Forage polyphenol oxidase and ruminant livestock nutrition

A - Papers appearing in refereed journals

Lee, M. R. F. 2014. Forage polyphenol oxidase and ruminant livestock nutrition. Frontiers in Plant Science. 5, p. 694.

AuthorsLee, M. R. F.
Abstract

Polyphenol oxidase (PPO) is predominately associated with the detrimental effect of browning fruit and vegetables, however, interest within PPO containing forage crops (crops to be fed to animals) has grown since the browning reaction was associated with reduced nitrogen (N) losses in silo and the rumen. The reduction in protein breakdown in silo of red clover (high PPO forage) increased the quality of protein, improving N-use efficiency [feed N into product N (e.g., Milk): NUE] when fed to ruminants. A further benefit of red clover silage feeding is a significant reduction in lipolysis (cleaving of glycerol-based lipid) in silo and an increase in the deposition of beneficial C18 polyunsaturated fatty acid (PUFA) in animal products, which has also been linked to PPO activity. PPOs protection of plant protein and glycerol based-PUFA in silo is related to the deactivation of plant proteases and lipases. This deactivation occurs through PPO catalyzing the conversion of diphenols to quinones which bind with cellular nucleophiles such as protein reforming a protein-bound phenol (PBP). If the protein is an enzyme (e.g., protease or lipase) the complexing denatures the enzyme. However, PPO is inactive in the anaerobic rumen and therefore any subsequent protection of plant protein and glycerol based-PUFA in the rumen must be as a result of events that occurred to the forage pre-ingestion. Reduced activity of plant proteases and lipases would have little effect on NUE and glycerol based-PUFA in the rumen due to the greater concentration of rumen microbial proteases and lipases. The mechanism for PPOs protection of plant protein in the rumen is a consequence of complexing plant protein, rather than protease deactivation per se. These complexed proteins reduce protein digestibility in the rumen and subsequently increase undegraded dietary protein flow to the small intestine. The mechanism for protecting glycerol-based PUFA has yet to be fully elucidated but may be associated with entrapment within PBP reducing access to microbial lipases or differences in rumen digestion kinetics of the forage and therefore not related to PPO activity.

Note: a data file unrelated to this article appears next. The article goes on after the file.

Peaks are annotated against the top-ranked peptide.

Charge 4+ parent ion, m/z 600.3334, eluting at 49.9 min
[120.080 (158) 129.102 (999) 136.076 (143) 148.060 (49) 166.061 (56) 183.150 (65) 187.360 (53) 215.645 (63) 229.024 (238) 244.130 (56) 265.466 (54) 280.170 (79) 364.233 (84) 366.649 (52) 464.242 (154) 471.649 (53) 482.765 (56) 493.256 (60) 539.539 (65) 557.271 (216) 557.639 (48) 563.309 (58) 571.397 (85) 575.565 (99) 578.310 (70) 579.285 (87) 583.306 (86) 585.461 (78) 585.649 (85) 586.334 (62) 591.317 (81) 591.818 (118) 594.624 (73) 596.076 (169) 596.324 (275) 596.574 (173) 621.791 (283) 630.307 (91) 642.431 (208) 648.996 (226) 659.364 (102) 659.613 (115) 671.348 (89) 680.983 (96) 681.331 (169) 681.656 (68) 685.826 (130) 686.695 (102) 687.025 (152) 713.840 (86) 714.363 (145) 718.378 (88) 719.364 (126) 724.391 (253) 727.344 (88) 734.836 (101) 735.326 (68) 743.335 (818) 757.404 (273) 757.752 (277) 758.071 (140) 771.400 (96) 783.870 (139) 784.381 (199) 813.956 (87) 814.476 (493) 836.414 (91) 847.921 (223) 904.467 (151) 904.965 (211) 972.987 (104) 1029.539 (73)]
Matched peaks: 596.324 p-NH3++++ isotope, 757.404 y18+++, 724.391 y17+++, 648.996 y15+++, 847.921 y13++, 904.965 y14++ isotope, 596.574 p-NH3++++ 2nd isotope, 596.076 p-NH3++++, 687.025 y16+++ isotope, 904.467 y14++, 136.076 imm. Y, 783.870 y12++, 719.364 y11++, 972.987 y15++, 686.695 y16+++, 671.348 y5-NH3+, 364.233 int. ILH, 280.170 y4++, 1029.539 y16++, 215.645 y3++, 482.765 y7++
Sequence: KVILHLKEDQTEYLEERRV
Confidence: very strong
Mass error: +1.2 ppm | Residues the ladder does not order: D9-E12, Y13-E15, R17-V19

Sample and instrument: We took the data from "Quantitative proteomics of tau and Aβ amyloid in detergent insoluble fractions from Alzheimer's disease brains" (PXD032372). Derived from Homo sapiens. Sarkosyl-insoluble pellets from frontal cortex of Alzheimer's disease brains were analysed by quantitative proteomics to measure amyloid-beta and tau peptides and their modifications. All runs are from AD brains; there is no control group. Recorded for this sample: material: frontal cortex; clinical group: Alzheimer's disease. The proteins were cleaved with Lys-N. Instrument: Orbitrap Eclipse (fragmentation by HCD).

Year of Publication2014
JournalFrontiers in Plant Science
Journal citation5, p. 694
Digital Object Identifier (DOI)doi:10.3389/fpls.2014.00694
Open accessPublished as ‘gold’ (paid) open access
FunderBiotechnology and Biological Sciences Research Council
Funder project or codeThe North Wyke Farm Platform [2012-2017]
IDG Bristol University / North Wyke [2012-2017]
Publisher's version
Output statusPublished
PublisherFrontiers Media SA
ISSN1664-462X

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